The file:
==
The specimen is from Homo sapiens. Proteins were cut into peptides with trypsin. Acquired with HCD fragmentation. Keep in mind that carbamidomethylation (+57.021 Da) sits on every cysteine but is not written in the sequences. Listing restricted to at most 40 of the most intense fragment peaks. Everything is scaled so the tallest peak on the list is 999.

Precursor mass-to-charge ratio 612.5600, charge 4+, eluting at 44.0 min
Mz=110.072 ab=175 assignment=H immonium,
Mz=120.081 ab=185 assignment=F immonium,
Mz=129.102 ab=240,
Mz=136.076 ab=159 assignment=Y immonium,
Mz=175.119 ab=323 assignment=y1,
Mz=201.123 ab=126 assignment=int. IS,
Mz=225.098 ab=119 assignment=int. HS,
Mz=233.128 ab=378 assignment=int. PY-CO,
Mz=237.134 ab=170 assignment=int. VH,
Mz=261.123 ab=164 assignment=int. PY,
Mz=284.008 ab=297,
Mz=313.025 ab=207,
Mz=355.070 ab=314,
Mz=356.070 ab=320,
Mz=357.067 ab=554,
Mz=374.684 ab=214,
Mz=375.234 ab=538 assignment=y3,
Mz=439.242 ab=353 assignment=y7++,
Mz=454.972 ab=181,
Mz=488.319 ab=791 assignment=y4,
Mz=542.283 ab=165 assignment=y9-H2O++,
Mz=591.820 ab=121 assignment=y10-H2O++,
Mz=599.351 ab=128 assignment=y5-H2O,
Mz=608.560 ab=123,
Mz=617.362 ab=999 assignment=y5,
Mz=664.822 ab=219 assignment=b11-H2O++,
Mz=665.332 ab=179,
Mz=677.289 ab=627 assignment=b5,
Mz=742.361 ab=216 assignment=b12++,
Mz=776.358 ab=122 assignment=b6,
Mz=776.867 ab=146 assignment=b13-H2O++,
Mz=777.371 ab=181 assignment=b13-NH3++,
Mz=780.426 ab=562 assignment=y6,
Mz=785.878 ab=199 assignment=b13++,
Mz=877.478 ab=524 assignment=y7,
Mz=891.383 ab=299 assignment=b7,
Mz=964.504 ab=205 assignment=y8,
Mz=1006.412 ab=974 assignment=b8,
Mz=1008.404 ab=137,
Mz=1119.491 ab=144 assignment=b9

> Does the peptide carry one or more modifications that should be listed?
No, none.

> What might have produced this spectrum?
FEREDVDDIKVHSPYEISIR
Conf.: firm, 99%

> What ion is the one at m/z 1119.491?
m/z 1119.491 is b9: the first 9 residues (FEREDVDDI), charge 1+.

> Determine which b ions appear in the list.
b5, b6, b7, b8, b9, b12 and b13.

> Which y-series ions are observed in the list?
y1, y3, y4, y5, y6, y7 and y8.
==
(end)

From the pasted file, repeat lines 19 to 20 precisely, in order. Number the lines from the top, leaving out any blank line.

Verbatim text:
Mz=375.234 ab=538 assignment=y3,
Mz=439.242 ab=353 assignment=y7++,